A warm sound filled the hall as the Lahav Shani gently coaxed the strings of the Rotterdam Philharmonic Orchestra in the opening introduction of Beethoven’s Piano Concerto no. 1 in C major. With beautiful phrasing from the outset and a lightness akin to the music of Mozart, the audience knew immediately that they were in for a treat. Despite a slightly tentative second violin entry and a small lack of discipline in the first violins in terms of bow speed and articulation, the Philharmonic seemed at ease, playing as one.

Lahav Shani, Daniil Trifonov and the Rotterdam Philharmonic Orchestra
© Eduard Uslee

Daniil Trifonov’s opening solo crept in before he dazzled with his customary sparkling scales echoing the same orchestral lightness of touch. Passagework emerged from nowhere and blossomed with an ascending flourish. Both soloist and conductor at times projected an intensity, especially in the quiet moments, where minimal movement created a tension waiting to be unleashed. This was a well-rehearsed performance full of contrasts, a partnership between equals, and the result was very exciting. The cadenza, full of colour, poise and elegance, was a joy.

The opening of the Largo seemed surprisingly slow, but Trifonov sustained a beautiful and extended line, each new phrase conveying an array of emotions, from pain, sorrow, wit, tenderness and joy, all within a matter of seconds. Effortless trills quivered. This music spoke directly to the heart and Trifonov’s interpretation persuaded me to change my mind about this sometimes neglected concerto, the first concerto Trifonov learnt as a child.

We almost tumbled into the third movement as we returned to the lightness of the first. An added cheekiness in the piano kept the RPO on their toes, almost as if they were playing catch-up, such was the unrelenting speed. The piano at times seemed almost jazz-like in its lyricism and fluidity of phrasing. Rising to their feet almost immediately, the Dutch audience showed their immense appreciation, and were rewarded with an encore of CPE Bach's Rondo in C minor.

Lahav Shani conducts the Rotterdam Philharmonic Orchestra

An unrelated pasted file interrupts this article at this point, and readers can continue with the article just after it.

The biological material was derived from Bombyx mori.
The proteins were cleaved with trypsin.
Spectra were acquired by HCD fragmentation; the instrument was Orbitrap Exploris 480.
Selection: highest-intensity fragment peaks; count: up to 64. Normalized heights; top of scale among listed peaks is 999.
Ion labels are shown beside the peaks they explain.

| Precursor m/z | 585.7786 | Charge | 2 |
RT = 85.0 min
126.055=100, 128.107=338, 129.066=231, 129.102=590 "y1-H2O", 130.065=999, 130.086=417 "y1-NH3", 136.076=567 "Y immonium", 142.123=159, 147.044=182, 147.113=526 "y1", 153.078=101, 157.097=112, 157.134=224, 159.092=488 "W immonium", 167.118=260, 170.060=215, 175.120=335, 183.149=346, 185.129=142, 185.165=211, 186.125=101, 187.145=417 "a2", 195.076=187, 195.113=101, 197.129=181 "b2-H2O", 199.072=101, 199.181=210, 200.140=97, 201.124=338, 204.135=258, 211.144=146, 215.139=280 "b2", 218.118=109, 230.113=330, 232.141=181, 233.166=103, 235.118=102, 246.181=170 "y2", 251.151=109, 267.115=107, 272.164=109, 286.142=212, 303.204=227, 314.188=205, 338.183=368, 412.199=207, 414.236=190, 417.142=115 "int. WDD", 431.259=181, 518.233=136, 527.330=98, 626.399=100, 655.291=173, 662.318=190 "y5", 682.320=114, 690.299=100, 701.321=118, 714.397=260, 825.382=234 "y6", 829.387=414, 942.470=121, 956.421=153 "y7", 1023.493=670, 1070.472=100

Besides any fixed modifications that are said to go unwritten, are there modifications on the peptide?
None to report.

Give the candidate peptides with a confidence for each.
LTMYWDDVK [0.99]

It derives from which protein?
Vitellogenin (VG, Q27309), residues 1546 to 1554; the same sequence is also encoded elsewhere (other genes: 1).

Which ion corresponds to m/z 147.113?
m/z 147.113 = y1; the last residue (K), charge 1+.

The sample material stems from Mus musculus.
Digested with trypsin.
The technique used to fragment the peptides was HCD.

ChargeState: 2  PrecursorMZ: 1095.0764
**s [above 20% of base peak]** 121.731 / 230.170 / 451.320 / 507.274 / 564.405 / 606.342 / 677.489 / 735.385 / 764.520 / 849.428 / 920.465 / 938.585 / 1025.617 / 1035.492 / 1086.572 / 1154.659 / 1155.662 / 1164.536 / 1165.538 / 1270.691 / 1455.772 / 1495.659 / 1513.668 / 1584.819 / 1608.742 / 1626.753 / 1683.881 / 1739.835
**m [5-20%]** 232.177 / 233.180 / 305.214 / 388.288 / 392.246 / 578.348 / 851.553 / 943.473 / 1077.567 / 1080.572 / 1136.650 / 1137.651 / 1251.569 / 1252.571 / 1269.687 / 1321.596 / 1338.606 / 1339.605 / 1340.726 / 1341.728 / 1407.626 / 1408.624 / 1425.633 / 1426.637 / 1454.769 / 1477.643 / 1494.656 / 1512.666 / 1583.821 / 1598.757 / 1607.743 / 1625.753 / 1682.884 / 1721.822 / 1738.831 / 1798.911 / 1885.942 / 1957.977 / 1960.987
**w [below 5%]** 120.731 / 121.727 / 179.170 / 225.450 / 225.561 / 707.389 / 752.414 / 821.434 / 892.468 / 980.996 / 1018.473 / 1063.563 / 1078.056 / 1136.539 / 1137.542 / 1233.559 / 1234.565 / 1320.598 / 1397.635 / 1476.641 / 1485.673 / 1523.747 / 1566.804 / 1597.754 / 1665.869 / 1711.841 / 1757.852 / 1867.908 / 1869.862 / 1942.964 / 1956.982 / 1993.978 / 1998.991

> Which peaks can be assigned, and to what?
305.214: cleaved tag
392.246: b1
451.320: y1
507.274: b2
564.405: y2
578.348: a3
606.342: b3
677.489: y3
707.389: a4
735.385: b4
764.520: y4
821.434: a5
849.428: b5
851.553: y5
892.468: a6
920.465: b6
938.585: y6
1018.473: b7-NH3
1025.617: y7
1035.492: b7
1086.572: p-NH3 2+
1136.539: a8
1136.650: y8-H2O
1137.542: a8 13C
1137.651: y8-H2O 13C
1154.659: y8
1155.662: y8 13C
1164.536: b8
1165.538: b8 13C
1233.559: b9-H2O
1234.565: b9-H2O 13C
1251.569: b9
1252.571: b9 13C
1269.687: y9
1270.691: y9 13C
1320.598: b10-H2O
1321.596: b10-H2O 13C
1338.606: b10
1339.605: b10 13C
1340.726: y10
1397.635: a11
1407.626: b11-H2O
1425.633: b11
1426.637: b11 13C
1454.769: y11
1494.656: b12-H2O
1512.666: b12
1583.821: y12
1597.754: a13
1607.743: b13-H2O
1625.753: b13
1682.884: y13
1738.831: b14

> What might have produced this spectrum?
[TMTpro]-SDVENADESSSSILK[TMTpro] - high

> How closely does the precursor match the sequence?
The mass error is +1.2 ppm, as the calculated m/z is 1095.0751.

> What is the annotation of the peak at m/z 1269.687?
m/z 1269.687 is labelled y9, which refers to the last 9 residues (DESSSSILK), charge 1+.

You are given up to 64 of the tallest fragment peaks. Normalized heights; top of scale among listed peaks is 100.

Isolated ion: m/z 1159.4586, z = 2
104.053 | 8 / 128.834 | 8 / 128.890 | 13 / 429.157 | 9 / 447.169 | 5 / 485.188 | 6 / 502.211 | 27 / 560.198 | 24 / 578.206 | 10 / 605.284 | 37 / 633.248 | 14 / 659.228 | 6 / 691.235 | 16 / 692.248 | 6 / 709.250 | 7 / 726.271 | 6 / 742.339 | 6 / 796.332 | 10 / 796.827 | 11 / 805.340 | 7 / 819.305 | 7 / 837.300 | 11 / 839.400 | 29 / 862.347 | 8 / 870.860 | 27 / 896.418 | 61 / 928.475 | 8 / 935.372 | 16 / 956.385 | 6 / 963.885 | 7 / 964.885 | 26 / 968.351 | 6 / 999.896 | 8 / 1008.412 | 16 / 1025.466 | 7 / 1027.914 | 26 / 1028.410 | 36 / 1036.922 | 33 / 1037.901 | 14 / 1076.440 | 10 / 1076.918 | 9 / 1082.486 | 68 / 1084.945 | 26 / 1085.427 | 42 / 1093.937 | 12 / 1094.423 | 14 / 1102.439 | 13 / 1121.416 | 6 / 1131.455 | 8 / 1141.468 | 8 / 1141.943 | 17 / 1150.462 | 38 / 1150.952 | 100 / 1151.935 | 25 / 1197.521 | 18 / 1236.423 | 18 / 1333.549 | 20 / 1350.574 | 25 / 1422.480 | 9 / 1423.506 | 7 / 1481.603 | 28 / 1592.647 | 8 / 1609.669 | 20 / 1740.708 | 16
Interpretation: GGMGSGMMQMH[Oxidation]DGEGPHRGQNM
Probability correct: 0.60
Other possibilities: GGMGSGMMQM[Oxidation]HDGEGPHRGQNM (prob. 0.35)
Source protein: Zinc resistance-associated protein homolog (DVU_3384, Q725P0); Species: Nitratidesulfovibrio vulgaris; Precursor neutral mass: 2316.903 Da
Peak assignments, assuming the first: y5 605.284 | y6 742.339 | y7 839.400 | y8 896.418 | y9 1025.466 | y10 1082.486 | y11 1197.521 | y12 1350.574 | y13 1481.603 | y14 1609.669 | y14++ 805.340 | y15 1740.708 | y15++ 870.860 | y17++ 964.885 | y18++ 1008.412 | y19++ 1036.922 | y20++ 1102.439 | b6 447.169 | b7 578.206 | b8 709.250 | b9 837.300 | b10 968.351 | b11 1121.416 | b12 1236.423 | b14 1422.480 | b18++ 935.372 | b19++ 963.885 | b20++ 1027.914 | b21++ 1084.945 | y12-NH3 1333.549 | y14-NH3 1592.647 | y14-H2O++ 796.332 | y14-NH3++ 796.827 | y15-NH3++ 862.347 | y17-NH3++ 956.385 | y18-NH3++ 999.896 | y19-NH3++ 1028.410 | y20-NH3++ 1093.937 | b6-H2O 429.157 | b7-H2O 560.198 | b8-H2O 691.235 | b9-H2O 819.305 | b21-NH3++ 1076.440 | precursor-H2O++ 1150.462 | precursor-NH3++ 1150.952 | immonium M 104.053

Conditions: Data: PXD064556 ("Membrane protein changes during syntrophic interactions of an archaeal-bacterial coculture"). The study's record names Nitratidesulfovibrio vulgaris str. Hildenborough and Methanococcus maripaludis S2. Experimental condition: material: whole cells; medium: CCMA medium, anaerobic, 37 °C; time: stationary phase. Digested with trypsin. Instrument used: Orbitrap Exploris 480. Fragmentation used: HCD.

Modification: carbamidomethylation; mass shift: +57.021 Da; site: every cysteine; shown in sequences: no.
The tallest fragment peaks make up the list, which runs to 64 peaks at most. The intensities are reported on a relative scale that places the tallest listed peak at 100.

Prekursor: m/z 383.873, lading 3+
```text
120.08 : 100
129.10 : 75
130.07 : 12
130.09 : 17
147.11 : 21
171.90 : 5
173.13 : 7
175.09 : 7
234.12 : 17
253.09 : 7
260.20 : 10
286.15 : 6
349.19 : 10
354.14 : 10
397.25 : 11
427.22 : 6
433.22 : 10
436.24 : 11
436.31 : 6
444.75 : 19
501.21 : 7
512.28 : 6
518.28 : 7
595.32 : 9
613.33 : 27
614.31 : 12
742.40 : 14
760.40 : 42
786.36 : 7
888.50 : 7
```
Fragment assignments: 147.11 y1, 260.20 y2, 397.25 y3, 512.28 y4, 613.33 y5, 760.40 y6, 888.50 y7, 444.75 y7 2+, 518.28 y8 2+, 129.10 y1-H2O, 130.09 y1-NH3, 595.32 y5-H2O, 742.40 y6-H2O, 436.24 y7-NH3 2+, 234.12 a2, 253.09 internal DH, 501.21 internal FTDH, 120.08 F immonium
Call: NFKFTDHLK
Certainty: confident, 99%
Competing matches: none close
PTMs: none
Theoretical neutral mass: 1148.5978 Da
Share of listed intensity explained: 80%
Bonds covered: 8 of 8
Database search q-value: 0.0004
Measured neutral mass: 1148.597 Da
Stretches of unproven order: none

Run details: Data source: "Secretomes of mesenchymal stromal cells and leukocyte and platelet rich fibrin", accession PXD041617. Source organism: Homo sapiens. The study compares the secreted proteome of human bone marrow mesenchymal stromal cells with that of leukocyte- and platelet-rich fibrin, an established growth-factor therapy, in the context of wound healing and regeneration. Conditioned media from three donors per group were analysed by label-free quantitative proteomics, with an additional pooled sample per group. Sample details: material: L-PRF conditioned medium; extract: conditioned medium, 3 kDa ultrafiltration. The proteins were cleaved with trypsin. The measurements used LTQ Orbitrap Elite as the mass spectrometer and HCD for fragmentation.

© Eduard Uslee

After a short introduction by Shani, the RPO launched into Richard Strauss’ Ein Heldenleben, one of the hardest works in the orchestral repertoire. As one might expect from a conductor whose career started as principal bassist (with the Israel Philharmonic), Shani grounded the orchestral sound. His breadth of gesture, all without a baton, allowed especially the larger and lower instruments time to breathe and bring a roundness and warmth upon which the orchestra could weave their many and varied textures. Fabulously fruity trombones revelled in the climactic opening in contrast to a playfulness in the opening theme as it passed around the instruments.

Strauss gives the musicians a platform to shine. Wonderfully colourful woodwinds in the chromatic second movement were juxtaposed against the menacing and throbbing taunts of the euphonium and tuba. The violin solo, played with great panache by the departing leader, Igor Gruppman, matched the magnificent horn section who encapsulated so successfully the hero and his adventures. Astonishingly fast and furious triplet cymbal crashes were in complete contrast to the wistful cor anglais melody. All were given their moment of glory.

We welcomed the military precision from the snare and bass drum. This is definitely a work for the concert hall where the audience can witness first-hand the joy exuded by all on stage. The RPO clearly love playing for Shani and the audience left with a spring in their step after an unexpected rendition of Schubert's March Militaire to top a New Year’s Concert to remember.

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